From the cold streets of Istanbul to the fortified walls of the European Union, the world is struggling to cope with a refugee crisis.
It was under the spotlight in a debate at the Auckland Writers festival on Wednesday night.
As an Israeli secret agent, Yossi Alpher had the power to make decisions to change the course of history.
He was Israel's top intelligence analyst during the Iranian revolution in 1979.
After the Shah was overthrown, he made the call not to assassinate Iran's post-revolutionary leader, Ayatollah Khomeni.
Alpher is still not sure if it was the right decision.
"Now sometimes... I wake up at 3am and I wonder, 'What if?'. What if I had said yes [to the assassination]? This guy is going to change the world and it makes sense that whatever the costs, whatever the spillover, it may make sense to do this."
Now an author, Alpher is taking on modern problems born from modern conflict.
He's in town for the Auckland Writer's festival and was among a panel speaking to 1400 people in the Town Hall.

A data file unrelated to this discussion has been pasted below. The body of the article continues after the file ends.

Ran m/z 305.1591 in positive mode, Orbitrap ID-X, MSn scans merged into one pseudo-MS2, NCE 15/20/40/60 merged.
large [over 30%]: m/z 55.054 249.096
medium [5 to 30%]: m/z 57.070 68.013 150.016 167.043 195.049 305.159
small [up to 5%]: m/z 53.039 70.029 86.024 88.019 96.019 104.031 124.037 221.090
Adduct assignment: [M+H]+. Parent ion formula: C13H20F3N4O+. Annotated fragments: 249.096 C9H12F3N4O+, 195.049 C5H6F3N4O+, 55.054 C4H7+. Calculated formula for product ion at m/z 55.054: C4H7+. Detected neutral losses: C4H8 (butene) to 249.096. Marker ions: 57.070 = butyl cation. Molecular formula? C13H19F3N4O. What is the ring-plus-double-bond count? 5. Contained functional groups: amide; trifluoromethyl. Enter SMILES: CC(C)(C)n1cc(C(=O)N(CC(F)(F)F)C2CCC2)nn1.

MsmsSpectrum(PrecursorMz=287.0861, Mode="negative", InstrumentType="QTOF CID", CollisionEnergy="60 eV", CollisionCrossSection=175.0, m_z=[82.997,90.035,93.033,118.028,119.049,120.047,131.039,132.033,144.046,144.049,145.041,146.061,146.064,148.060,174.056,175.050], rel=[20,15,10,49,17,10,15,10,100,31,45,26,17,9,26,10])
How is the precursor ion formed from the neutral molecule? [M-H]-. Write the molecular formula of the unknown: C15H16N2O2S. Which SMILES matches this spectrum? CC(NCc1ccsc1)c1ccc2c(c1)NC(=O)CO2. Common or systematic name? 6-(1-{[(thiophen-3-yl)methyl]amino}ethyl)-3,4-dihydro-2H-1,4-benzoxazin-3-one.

They're discussing the Arab revolutions and what's become the worst refugee crisis since World War Two.
Europe is overwhelmed with the steady stream of people fleeing conflict in the Middle East and North Africa while Lebanon, Jordan and Turkey have absorbed millions of Syrian refugees.
But the sheer scale of the problem has pushed another important crisis into the background.
The dispute between Israel and the Palestinian territories is one of the most complex and nuanced -- and it's stuck.
One sticking point are Israeli settlements.
Deemed illegal under international law, the Israeli government continues to evict Palestinians from their land in the West Bank and build new homes for Israeli settlers to live in.
"The biggest problem I have with Netanyahu government is that it is a settler government," Alpher says.
"It represents or embodies the orthodox Jewish messianic settler movement, which continues to seek to expand the land grab in the West Bank, which appears to prefer to expand over democracy."
Alpher believes without big changes by both the Israeli government and Palestinian leadership, both sides are on the slippery slope to what he calls an ugly one state reality.